Twilight Zone: Season 4, Episode 5

Mute (31 Jan. 1963)
"The Twilight Zone" Mute (original title)

TV Episode  -   -  Fantasy | Horror | Mystery
6.7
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Ratings: 6.7/10 from 346 users  
Reviews: 9 user

The orphaned daughter of telepathic parents must learn to speak and deal with a world she cannot communicate in.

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Title: Mute (31 Jan 1963)

Mute (31 Jan 1963) on IMDb 6.7/10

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Cast

Episode complete credited cast:
Barbara Baxley ...
Cora Wheeler
...
Harry Wheeler
Irene Dailey ...
Miss Frank
...
Ilse (as Ann Jilliann)
Éva Szörényi ...
Frau Werner (as Eva Soreny)
Robert Boon ...
Holger Nielsen
Claudia Bryar ...
Frau Nielsen
Percy Helton ...
Tom Poulter
Oscar Beregi Jr. ...
Karl Werner (as Oscar Beregi)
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The orphaned daughter of telepathic parents must learn to speak and deal with a world she cannot communicate in.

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31 January 1963 (USA)  »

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(Westrex Recording System)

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1.33 : 1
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Narrator: [Opening Narration] What you're witnessing is the curtain-raiser to a most extraordinary play; to wit, the signing of a pact, the commencement of a project. The play itself will be performed almost entirely offstage. The final scenes are to be enacted a decade hence and with a different cast. The main character of these final scenes is Ilse, the daughter of Professor and Mrs. Nielsen, age two. At the moment she lies sleeping in her crib, unaware of the singular drama in which she is to be ...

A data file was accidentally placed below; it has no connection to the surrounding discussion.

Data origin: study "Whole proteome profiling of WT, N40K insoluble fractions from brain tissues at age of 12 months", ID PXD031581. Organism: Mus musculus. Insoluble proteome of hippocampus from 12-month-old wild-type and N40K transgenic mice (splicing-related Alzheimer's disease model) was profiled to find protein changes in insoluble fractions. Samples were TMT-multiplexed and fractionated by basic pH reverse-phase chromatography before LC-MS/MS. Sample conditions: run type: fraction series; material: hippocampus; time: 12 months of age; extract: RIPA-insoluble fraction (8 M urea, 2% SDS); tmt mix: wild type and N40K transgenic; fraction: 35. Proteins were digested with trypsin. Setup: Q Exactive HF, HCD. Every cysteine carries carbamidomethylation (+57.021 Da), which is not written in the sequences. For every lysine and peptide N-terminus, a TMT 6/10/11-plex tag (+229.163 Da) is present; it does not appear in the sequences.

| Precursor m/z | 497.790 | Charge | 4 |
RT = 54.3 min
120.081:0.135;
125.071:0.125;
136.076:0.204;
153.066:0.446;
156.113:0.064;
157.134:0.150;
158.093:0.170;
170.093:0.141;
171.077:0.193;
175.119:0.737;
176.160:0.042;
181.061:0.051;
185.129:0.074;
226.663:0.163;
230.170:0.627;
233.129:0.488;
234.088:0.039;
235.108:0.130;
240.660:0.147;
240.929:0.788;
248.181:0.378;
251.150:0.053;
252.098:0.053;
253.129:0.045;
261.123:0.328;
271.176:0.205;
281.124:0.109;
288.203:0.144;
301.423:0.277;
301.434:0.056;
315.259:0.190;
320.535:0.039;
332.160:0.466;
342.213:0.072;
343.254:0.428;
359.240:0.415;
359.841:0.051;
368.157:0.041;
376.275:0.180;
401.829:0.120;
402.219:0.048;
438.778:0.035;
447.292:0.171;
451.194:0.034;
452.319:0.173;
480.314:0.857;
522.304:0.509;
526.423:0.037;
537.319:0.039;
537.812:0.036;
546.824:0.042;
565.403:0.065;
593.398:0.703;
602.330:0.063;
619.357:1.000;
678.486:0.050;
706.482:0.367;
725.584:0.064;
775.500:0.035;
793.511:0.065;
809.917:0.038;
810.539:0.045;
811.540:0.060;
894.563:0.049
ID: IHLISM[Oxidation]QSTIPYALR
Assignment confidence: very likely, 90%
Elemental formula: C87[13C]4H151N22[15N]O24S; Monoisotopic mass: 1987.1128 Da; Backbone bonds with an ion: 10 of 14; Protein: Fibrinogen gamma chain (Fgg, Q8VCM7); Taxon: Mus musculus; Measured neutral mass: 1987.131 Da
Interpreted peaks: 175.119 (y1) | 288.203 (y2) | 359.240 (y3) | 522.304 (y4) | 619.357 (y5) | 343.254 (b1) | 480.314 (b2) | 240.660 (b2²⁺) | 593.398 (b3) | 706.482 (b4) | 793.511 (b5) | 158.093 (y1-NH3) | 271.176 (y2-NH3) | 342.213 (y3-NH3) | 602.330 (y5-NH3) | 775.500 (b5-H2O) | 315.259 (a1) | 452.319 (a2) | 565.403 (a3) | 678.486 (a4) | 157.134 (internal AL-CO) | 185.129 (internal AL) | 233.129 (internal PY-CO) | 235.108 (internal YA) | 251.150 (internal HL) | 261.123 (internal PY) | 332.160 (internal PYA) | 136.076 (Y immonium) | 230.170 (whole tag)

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User Reviews

 
Ignorance casteth out telepathy
1 June 2011 | by (WI, USA) – See all my reviews

While watching this episode about how a young girl's remarkable gift is overlooked, misinterpreted and ultimately psychologically bullied out of her, if you'd asked me what the moral was supposed to be, I would have guessed that it had to do with how society tends to destroy anything it doesn't understand. I suppose the actual message is meant to be "love is better than psychic powers." That's as may be, but this episode failed to set the right tone to deliver such a message. Everyone might have had Ilse's best interests at heart, but I was far from convinced that their idea of what was was best for Ilse was correct, or that their actions were appropriate.

Another reviewer excuses the teacher's behavior as simply being a product of that era. I don't know how you could see this woman's actions and attitudes as anything less than sinister, particularly her line about making Ilse just like everyone else. As for Cora Wheeler, I have my doubts that she truly loved Ilse and find it plausible she saw her more as a substitute for her dead daughter. The underhanded way in which she sabotaged Ilse's chances at being reunited with people like herself did little to endear me to her, nor did the hysterical way she clung to the confused Ilse in the end, screaming about how Ilse needed her, when the case seemed to be more the other way around.

All this is not to necessarily say that I wholeheartedly approve of child rearing techniques of Ilse's biological parents, but frankly, if a line hadn't been shoehorned in at the end that explains that the Nielsens viewed Ilse as a science experiment more than a daughter, it would be harder to condemn them as parents simply because they were a tad unorthodox. When Ilse begins speaking her name out loud for the first time, it didn't register as an uplifting moment for me, like Helen Keller saying "water" in "The Miracle Worker," but rather it had the extremely uncomfortable feel of watching someone break under the strain of mental torture. What was intended as a hopeful ending instead left me feeling saddened that something special had been lost in order to force Ilse to conform to the rest of "normal" society.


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